The current edition of the excellent British wildlife has a short piece by Simon Barnes, in which he proposes a new term, Bioabundance, as a better subject for discussion than the rather trendy and glib biodiversity. He goes on to suggest that, as naturalists, what we should really be doing is moving away from the notion that as long as we have a diverse range of species, albeit many of them close to extinction, that the environment is ok, whereas what we should really be doing is pushing for an environment where species can be successful to the extent that they are present in large numbers in ecosystems that can support them. Now I don't agree with everything that Barnes' says, however as we went to the same school (hello Old Emanuels' everywhere) I have to say that in this case he makes an excellent argument. If you get the opportunity its' well worth a read as is the article on the re-introduction of the Short-haired Bumblebee co-authored by Jon Curson.
Anyway, this has rekindled a notion that has been in my head for a while relating to pan-listing, advocates of which suggest having a target of a thousand species in a square kilometre in a year, I am therefore targetting a thousand species in my small suburban garden. I suspect that this will take me significantly longer than a year, however I am certain it will be achievable once I get down to some of the groups that I have neglected over the years. One of the benefits of a moth trap for the amateur naturalist can be the presence of bycatch (although angry Hornets are not great!) and the Orange Ladybird pictured left was on the moth trap on the morning of the 4th and was a welcome addition to the garden list.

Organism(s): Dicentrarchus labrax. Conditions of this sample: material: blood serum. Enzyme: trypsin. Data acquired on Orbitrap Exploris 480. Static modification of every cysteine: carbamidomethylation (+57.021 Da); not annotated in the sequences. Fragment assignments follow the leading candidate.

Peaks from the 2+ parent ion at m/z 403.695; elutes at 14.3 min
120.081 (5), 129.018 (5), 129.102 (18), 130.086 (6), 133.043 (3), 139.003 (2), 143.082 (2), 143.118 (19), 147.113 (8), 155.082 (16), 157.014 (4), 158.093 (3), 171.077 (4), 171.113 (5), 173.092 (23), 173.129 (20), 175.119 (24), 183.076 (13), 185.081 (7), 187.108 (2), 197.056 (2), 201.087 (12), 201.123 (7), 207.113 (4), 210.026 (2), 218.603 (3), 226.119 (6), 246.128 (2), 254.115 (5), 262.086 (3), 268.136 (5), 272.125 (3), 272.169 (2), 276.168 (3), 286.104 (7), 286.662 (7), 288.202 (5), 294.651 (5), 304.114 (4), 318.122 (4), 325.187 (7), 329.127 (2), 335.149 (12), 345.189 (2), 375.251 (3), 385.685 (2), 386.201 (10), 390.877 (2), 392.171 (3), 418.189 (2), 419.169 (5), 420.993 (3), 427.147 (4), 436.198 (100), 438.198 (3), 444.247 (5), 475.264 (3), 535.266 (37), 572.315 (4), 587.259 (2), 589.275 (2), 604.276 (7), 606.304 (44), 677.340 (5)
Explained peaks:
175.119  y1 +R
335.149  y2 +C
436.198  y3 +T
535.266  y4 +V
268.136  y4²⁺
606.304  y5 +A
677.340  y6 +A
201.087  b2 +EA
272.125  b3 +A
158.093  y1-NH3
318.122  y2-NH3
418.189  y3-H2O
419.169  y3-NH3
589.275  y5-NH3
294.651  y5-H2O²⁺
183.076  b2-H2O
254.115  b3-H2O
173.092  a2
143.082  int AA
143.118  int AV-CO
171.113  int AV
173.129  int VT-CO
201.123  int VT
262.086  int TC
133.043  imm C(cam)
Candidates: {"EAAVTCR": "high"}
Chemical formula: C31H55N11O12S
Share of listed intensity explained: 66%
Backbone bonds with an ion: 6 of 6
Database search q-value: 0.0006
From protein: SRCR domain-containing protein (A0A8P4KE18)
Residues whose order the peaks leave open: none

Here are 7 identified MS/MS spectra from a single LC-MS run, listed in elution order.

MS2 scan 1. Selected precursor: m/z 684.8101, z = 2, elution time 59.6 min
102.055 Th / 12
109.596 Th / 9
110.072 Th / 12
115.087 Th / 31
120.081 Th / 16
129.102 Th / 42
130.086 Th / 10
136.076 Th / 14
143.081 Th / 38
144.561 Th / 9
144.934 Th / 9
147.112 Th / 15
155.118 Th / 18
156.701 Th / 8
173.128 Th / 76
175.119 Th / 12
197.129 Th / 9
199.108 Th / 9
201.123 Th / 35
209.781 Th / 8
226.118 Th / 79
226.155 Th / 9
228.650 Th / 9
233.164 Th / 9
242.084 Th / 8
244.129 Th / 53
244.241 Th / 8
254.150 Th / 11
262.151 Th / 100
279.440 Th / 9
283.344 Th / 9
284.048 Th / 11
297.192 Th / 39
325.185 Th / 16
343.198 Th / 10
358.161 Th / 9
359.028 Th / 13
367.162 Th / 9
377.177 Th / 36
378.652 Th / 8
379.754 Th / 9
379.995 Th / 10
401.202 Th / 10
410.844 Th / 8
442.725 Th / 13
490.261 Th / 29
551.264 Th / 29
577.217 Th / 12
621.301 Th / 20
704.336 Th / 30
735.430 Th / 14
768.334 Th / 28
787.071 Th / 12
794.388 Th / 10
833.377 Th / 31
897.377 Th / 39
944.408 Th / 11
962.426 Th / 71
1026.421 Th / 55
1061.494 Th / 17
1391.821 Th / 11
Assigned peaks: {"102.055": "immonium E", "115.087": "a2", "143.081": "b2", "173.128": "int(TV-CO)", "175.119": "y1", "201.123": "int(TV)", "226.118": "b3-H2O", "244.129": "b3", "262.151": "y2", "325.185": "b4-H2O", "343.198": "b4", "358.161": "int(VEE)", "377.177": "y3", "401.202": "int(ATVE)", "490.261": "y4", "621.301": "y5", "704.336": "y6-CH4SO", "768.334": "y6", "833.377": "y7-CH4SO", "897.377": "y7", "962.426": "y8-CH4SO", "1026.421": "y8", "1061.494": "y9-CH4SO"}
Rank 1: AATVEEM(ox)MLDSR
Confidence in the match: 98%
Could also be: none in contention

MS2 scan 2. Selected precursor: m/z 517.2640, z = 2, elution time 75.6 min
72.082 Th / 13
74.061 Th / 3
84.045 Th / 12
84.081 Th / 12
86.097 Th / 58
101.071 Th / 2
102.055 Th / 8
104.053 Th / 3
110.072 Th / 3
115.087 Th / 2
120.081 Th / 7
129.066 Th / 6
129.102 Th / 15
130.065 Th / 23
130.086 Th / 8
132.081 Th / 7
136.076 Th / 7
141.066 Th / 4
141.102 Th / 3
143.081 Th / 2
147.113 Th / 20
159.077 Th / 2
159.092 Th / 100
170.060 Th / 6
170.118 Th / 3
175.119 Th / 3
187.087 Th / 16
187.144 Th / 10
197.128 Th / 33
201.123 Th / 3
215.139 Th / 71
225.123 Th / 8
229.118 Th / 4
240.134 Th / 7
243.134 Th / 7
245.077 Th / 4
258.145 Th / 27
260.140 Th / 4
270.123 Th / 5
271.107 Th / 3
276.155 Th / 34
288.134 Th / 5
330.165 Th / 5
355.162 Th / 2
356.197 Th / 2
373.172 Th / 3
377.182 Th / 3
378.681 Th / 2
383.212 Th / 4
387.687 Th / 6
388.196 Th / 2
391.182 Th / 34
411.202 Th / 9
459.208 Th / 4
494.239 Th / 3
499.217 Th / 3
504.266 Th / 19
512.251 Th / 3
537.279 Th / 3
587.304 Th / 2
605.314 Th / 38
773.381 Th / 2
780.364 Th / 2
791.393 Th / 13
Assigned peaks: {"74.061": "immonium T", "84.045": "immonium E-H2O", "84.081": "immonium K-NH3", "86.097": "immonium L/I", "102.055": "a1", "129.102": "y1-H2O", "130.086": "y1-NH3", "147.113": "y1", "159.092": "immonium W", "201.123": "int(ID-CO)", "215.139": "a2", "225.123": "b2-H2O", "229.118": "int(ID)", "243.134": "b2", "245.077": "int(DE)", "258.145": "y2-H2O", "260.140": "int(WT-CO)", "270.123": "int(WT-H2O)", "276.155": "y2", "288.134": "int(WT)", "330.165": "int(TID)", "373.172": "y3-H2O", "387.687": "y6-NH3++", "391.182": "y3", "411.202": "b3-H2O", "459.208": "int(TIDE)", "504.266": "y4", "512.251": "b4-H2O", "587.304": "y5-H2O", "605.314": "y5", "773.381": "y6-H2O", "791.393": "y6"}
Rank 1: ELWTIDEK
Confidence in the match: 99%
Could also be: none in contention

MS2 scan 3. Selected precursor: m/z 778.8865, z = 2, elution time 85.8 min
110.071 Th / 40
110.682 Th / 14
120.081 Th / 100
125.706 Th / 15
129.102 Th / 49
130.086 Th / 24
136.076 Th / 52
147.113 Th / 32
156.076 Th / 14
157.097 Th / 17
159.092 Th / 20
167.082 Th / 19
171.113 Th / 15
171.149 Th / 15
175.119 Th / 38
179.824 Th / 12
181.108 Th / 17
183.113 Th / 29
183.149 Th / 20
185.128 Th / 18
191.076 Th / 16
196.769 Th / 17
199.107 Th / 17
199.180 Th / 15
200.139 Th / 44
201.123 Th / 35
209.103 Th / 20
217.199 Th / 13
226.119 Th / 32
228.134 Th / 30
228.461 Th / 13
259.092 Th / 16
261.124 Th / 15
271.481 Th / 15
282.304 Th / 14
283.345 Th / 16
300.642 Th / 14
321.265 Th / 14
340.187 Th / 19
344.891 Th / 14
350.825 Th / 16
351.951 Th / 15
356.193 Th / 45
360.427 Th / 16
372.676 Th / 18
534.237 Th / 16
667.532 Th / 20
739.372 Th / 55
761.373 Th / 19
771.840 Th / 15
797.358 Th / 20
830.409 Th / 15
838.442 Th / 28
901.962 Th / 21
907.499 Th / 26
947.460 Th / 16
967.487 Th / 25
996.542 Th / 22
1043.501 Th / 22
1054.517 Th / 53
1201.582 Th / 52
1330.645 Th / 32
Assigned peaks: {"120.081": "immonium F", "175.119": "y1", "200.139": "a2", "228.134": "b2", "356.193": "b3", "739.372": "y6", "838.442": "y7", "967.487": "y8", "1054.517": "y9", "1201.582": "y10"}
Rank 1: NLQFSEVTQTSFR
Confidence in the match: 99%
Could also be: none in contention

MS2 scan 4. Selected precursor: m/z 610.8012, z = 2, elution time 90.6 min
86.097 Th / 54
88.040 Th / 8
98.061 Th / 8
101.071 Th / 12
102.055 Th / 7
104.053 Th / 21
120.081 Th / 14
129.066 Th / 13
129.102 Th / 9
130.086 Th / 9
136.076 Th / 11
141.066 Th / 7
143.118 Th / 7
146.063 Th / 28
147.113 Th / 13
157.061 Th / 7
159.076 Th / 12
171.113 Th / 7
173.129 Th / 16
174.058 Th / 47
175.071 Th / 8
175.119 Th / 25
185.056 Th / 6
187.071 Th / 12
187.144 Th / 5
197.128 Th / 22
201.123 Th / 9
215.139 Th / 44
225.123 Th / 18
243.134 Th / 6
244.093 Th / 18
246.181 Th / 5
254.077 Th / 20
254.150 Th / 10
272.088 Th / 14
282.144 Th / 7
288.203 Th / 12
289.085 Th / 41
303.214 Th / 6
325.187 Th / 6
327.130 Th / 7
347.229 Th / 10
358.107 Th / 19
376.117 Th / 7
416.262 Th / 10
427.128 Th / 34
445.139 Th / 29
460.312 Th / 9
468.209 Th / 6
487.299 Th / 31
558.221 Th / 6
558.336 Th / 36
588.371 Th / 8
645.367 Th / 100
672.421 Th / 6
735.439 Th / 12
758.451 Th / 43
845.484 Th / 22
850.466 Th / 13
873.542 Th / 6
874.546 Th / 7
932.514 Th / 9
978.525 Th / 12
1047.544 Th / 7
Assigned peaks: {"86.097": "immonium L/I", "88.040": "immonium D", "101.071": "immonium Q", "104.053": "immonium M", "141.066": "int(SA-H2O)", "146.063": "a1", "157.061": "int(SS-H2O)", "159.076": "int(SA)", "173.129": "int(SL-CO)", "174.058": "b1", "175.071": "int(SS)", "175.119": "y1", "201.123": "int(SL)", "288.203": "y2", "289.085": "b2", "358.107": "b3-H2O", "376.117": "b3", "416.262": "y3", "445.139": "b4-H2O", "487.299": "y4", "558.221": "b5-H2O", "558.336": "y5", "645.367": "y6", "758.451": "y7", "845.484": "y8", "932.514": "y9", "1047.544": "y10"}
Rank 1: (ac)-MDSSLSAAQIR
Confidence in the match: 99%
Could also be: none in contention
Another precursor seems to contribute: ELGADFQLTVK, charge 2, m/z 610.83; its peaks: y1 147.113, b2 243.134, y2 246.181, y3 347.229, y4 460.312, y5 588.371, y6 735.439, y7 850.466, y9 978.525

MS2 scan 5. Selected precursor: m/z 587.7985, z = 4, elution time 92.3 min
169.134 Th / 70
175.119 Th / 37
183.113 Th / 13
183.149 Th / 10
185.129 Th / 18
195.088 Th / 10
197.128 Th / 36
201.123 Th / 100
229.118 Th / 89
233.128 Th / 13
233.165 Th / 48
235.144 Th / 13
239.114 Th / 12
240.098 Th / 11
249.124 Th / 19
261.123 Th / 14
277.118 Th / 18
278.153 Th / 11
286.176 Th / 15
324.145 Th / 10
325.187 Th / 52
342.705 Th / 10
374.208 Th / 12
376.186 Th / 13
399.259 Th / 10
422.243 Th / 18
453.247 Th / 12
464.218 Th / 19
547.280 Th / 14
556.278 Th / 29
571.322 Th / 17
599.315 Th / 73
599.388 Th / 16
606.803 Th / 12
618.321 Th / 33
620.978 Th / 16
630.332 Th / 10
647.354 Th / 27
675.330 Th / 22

The good run of local birds continued on the 3rd with a Squacco present on the river Ouse at Southease. Needless to say the presence of a rare, and indeed my favorite white heron, resulted in a short car journey and walk in blistering sunshine to see the bird perched in reeds before flying to the bank of the main river. I was reminded on site that the last gettable Squacco in Sussex (that I also saw) was in 2000! On the patch the flashes have dried out though the Yellow Wags are still very active with both pairs on Down on the morning of the 4th. Also on the 4th the patch contained my first Common Emerald Damselfly of the year pictured above, along with numerous Variable Damsels, and whilst looking for Odonata I came across a plethora of the reed beetle Donacia versicolrea, 3 of which are pictured. On the mammal front a Brown Hare was walked up near the flashes, unfortunately it is difficult to avoid disturbing the Hares at this time of year as they are often close to the footpaths in knee high grass. They are far easier to observe in spring when they can often be watched feeding, washing, and occasionally boxing, at distance and downwind.